CMO audit series, Part 5: The rise of digital assistants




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    As digital assistants become more pervasive, how will marketers adapt? Columnist Scott Rayden outlines the steps you can take to help your brand stay ahead of this emerging trend.

    CMO audit series, Part 5: The rise of digital assistants

    If I were writing this post even a year ago, I’d (still) be focusing on the mobile experience. Even today, more brands than you’d expect aren’t fully optimizing their mobile UX (user experience), even if they have moved to a mobile site.

    CMO audit series, Part 5: The rise of digital assistants

    Tough to know where to look on that page, right? Lots of words, lots of nav options, and if you’re not looking for audio equipment, not much of a head start on what to do next.

    That said, the big new device-oriented opportunity on the horizon isn’t mobile optimization (even for brands who aren’t nearly optimized); it’s digital assistants — which may be featured on more devices in the world than there are people by 2021.

    Here are some very obvious signs that digital assistants are poised to make a huge impact on the digital marketing landscape (beyond just maps, directions and general knowledge introduced by Apple’s Siri in 2011):

    • Walmart is teaming up with Google to offer voice-activated shopping via Google Home.
    • Amazon (Alexa), Apple (Siri), Google (OK Google), Bing (Cortana) and Alibaba (Tmall) all have viable digital assistants in the marketplace, and Facebook’s M looms, especially as other ads work their way into the Messenger experience.
    • Google’s huge acquisition of HTC has sparked theories that the move is as much to curtail the reach of Amazon’s Alexa as it is about hardware.

    So what’s a CMO to do? Advertising opportunities aren’t really available to most brands yet, let alone fully realized. But a whole lot of seeds are being planted.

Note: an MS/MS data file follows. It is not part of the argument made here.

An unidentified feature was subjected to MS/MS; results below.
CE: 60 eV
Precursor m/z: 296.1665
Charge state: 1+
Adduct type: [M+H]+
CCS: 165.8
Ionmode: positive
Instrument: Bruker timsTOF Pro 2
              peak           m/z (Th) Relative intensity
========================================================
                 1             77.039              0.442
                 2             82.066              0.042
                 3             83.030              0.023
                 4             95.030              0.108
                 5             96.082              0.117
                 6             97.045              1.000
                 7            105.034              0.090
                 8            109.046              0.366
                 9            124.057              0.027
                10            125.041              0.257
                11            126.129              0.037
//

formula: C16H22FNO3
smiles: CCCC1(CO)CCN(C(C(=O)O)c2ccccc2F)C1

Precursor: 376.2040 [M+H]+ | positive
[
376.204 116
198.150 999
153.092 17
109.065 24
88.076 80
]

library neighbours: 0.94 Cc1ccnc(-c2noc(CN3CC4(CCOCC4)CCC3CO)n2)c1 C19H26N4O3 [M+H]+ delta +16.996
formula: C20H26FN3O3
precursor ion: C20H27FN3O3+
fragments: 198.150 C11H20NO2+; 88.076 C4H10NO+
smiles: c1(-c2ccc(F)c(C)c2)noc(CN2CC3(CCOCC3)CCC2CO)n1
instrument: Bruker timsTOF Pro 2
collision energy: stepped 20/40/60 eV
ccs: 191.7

I would recommend taking a few important steps to position your brand to catch the digital assistant wave.

    1. Make sure your partnerships are lined up and working for you

    If your products are being advertised on Google, Bing, Facebook, Alibaba or Amazon, make sure your contacts at those companies are fully aware that you want access to all the digital assistant-focused information and betas you can get your hands on. Ensure your team is checking in at least monthly for news and updates.

    2. Push to set aside test budget

    When advertising opportunities are made available on digital assistants, they shouldn’t take away from what you already have going (unless you see digital assistants cannibalizing volume, which will most certainly happen eventually).

    Make sure your decision-makers (or your clients’ decision-makers) are open to setting aside budget to test assistants on different platforms — against both each other and against performance on other advertising channels. The more you prepare for the scenario now, the faster you’ll be able to put it into play when advertising is more widely available.

    3. Shore up your voice search SEO

    You don’t need to be the expert here, but make sure your teams are following the experts (here’s a good example) and integrating best practices for voice search into their SEO campaigns.

    As you do, you should find that voice-search optimization requires more tweaking than major renovation, and a series of even minor adjustments should help your team get more in the mentality of a voice-driven search world.

    It’s very possible that we’ll be talking about “the year of digital assistants” for four or five years, like we did with mobile. (“The year of mobile” spanned a couple of Olympic cycles by my count.) But as advertising success gets more and more commoditized, the early adopters will create valuable opportunities to pull away from their competition.

    Get your testing strategies in order, and make sure you have an ear to the ground and that your team is fully immersed in voice search, and you’ll position yourself to get far ahead of the curve.

     

     

     


     

    About The Author

    Scott Rayden is the Chief Revenue Officer for 3Q Digital, a Harte Hanks company, and is responsible for leading marketing, sales, and the overall revenue growth of 3Q Digital nationwide. Scott spent the past 7.5 years as the Founder and President of iSearch Media, a leading digital marketing agency focused on consumer behavior, search marketing, analytics, and data visualization. iSearch Media was acquired by 3Q Digital in 2014.??Scott brings 14 years of experience in digital marketing, management, M&A, and business development to 3Q Digital. Prior to founding iSearch Media in 2006, Scott worked at Quinstreet and LeadClick Media (acquired by First Advantage for $150MM), two of the largest digital marketing agencies in the country

     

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